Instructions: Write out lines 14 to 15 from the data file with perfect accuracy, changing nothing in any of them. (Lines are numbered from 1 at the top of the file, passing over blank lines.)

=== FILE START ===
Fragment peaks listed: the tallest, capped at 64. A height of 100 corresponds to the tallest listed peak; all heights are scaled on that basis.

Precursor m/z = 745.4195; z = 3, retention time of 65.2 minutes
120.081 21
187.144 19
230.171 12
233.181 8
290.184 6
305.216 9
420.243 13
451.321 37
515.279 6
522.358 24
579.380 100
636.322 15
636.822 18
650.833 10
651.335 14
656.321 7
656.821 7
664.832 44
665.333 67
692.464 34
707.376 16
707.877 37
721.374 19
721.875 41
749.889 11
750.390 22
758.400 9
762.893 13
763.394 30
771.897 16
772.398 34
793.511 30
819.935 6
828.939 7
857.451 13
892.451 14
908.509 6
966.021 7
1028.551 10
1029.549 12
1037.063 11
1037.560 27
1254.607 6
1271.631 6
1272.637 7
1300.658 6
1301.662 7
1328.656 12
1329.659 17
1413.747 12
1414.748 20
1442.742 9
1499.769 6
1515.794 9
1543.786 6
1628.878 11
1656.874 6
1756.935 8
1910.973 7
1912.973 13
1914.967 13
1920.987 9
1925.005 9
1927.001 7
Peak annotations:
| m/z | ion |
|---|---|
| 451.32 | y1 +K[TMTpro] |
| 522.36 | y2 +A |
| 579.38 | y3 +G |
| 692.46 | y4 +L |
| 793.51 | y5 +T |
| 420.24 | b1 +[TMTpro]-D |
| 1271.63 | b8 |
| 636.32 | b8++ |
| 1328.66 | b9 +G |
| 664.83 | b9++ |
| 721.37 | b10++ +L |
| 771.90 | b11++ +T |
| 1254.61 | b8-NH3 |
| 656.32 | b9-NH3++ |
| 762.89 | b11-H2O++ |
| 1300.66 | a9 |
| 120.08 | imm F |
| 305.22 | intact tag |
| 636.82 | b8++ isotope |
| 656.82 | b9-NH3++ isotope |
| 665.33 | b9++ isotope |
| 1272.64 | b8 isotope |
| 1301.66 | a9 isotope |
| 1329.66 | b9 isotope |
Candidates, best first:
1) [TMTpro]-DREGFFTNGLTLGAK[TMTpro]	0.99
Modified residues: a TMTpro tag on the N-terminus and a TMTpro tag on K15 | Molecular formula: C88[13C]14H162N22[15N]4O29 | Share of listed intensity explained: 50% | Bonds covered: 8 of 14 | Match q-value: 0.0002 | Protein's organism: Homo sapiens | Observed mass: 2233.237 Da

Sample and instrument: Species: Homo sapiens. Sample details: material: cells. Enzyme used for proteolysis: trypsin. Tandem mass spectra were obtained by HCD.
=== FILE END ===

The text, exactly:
636.322 15
636.822 18